To provide some brief background, I am a High School student and part-time researcher at UC Santa Cruz's Chemistry & Biochemistry Department. My lab's primary focus is on the novel functions of nanomaterials and their optical-electronic properties.
The goal of my research project is to explore functional nanometer sized clusters of transition metal and characterize their morphology/structure/composition. In terms of applications, the long-term objective is to design a catalyst that will speed up the kinetics increasing the overall efficiency of a hydrogen fuel cell, with a focus on studying how changing the properties of the catalysts will affect the overall ORR activity.
More than anything, I want to perform research on a level worthy of reference and publishing, to further the field chemistry, no matter how small. However, the two major problems I'm faced with:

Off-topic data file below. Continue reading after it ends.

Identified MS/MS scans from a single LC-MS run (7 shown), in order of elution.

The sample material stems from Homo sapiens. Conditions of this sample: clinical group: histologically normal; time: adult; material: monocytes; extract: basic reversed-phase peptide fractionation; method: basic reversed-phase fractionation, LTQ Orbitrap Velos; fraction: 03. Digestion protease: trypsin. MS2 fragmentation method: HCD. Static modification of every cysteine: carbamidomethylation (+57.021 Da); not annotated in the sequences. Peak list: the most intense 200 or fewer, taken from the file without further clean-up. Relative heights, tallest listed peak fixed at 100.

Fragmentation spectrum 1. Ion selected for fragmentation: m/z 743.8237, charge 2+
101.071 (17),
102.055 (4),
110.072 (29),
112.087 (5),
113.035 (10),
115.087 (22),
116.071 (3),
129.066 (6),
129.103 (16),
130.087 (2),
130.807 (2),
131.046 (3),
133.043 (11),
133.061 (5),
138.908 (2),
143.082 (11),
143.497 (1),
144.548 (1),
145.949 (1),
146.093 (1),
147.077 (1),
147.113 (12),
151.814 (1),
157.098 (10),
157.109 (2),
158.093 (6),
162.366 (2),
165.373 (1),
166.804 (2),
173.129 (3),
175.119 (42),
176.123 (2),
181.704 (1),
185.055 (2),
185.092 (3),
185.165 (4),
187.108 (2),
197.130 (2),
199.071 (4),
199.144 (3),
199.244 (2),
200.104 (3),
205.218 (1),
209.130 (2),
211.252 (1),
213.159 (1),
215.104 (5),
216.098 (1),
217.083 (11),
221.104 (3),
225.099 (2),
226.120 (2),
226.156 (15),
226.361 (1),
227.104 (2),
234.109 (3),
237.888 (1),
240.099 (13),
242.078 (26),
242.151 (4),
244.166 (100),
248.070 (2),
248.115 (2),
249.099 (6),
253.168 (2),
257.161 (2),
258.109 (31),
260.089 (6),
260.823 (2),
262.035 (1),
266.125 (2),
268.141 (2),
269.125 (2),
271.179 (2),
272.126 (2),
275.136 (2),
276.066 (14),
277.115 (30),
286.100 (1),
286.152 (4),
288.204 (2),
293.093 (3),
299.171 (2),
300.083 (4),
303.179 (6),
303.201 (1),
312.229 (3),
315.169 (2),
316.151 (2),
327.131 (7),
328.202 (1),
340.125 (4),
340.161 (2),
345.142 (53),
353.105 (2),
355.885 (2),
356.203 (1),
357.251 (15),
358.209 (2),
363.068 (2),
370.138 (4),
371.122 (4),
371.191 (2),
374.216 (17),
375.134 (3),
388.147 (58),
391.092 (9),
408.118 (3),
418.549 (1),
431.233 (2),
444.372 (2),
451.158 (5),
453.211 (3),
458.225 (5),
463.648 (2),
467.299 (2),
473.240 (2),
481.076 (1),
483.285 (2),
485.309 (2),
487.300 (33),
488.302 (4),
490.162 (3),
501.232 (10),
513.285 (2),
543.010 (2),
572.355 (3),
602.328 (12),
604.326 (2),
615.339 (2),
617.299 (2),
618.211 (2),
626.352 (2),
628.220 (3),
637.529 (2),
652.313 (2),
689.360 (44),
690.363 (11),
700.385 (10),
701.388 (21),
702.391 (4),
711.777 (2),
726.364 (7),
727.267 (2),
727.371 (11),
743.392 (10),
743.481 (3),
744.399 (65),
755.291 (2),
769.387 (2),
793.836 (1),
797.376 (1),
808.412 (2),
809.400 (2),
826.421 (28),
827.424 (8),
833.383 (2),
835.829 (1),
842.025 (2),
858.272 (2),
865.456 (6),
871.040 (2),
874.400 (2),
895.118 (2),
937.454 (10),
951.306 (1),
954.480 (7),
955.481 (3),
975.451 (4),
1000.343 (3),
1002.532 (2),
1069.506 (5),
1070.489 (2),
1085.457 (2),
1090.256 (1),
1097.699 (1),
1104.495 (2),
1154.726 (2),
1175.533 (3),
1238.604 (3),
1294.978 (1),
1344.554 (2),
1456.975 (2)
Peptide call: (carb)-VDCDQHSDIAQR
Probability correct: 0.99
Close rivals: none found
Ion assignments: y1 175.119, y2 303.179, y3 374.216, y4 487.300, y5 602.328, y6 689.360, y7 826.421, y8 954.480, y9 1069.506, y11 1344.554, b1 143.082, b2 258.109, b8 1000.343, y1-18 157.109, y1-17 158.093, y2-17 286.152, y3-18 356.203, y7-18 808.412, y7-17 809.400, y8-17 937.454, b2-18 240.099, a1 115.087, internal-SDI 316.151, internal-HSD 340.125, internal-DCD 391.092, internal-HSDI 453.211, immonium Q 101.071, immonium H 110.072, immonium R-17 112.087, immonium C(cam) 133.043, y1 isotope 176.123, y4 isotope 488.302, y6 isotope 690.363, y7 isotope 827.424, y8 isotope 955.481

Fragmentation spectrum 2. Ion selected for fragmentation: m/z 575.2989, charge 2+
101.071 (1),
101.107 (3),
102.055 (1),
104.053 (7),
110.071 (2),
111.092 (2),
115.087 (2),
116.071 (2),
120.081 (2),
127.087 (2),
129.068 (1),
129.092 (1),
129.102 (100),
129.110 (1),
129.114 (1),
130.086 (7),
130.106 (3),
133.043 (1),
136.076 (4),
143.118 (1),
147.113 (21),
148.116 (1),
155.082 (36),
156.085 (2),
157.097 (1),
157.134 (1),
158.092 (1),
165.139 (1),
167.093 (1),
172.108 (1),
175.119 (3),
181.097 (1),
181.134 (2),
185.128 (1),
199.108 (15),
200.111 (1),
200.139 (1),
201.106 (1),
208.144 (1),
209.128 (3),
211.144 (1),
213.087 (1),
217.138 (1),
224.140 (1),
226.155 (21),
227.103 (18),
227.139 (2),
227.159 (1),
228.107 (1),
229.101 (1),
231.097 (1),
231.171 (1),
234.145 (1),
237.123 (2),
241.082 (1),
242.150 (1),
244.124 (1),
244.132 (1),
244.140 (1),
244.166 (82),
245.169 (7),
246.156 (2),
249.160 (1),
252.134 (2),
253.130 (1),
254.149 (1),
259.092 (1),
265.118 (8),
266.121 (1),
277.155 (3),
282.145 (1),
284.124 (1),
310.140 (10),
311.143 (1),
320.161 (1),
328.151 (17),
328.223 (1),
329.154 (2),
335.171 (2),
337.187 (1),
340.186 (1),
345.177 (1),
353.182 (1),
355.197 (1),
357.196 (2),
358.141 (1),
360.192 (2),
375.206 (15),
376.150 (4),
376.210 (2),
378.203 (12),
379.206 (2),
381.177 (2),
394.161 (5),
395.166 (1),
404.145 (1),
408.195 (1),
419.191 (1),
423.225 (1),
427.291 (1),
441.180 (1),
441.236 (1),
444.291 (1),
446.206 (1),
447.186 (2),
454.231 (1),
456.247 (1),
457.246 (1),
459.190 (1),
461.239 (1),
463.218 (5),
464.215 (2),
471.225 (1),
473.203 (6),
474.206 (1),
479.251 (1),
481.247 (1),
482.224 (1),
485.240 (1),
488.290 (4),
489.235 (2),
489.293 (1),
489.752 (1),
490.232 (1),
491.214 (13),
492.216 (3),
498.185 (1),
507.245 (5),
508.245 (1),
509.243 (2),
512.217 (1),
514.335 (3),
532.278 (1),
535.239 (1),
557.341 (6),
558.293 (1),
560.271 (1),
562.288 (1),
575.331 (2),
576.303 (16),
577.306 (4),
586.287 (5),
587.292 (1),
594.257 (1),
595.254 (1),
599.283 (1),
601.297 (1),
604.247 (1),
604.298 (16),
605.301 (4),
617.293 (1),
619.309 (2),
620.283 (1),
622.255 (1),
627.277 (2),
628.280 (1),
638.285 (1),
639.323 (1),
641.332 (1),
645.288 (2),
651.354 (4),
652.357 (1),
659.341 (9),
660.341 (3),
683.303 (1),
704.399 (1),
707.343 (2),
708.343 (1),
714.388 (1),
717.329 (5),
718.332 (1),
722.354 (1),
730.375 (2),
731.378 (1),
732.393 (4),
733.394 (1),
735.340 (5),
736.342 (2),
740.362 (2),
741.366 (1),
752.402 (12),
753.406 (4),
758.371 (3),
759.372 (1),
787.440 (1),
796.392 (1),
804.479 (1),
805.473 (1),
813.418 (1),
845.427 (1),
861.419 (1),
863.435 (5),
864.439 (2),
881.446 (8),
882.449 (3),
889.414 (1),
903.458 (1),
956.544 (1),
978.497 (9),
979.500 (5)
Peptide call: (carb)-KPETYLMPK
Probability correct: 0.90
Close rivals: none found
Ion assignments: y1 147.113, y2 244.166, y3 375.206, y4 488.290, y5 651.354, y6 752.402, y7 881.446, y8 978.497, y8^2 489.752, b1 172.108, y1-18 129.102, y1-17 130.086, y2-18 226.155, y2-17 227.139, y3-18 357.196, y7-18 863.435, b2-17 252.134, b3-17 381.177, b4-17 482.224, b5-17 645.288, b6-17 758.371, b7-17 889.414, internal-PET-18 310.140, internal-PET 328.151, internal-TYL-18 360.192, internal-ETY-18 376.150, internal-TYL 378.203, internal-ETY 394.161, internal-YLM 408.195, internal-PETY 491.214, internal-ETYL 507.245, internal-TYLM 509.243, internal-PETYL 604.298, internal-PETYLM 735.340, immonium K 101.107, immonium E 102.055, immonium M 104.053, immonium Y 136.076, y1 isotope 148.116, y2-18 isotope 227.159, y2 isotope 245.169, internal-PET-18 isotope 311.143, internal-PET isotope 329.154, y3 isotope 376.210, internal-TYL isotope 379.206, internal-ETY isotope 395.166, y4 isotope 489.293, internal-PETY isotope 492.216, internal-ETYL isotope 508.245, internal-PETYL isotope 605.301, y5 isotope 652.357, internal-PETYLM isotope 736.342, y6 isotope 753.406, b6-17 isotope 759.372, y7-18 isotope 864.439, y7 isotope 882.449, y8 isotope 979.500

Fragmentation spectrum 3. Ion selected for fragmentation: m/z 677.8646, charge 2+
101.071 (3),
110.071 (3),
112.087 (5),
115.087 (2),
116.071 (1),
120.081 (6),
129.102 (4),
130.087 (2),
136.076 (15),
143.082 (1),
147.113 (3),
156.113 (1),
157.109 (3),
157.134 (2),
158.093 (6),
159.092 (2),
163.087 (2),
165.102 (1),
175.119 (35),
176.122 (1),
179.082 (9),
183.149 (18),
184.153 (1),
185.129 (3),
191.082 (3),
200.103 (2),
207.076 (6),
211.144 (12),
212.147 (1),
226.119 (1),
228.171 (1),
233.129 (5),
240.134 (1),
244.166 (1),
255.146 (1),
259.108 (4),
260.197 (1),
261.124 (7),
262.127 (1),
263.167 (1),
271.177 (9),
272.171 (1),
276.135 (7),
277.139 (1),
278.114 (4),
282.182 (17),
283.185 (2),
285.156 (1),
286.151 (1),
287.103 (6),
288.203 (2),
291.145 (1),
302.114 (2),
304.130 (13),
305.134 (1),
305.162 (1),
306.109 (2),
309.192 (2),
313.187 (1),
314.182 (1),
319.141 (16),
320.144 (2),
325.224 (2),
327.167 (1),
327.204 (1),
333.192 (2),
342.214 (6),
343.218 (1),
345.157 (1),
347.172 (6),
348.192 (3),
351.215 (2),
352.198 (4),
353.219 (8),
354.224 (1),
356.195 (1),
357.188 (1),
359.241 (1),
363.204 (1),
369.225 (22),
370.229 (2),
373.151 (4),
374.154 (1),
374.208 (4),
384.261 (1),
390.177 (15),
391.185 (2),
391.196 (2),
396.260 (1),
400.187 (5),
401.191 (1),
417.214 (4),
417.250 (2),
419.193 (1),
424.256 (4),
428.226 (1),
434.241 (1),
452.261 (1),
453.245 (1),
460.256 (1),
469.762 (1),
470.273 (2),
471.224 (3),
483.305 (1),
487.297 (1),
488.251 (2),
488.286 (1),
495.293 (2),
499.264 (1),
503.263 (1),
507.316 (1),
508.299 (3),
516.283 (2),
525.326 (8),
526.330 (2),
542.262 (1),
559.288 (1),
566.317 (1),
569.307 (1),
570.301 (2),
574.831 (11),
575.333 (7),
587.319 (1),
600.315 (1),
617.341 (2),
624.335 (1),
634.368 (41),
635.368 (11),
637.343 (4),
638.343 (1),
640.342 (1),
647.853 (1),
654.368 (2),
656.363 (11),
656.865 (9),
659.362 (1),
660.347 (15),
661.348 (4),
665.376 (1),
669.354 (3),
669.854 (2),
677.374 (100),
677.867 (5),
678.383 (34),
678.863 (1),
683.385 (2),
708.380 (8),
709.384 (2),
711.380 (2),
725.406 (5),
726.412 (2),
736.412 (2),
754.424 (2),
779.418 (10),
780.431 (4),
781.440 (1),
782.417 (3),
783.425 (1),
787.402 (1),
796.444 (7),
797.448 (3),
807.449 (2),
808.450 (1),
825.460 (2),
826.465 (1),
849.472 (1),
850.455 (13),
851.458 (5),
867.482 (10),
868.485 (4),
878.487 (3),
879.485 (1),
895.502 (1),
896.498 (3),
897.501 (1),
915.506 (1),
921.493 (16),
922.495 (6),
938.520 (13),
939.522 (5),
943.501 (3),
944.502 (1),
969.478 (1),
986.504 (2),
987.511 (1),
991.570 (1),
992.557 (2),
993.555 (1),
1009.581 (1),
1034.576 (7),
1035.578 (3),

My question is, if a student has proven their competency as a researcher and has publishable data, then how do you propose they go about seeking small to medium-sized funding grants? I reason, that with all the competitive science fairs (e.g. ISEF, Siemens, Google) there exits some type of funding model to support this type of ad-hoc research.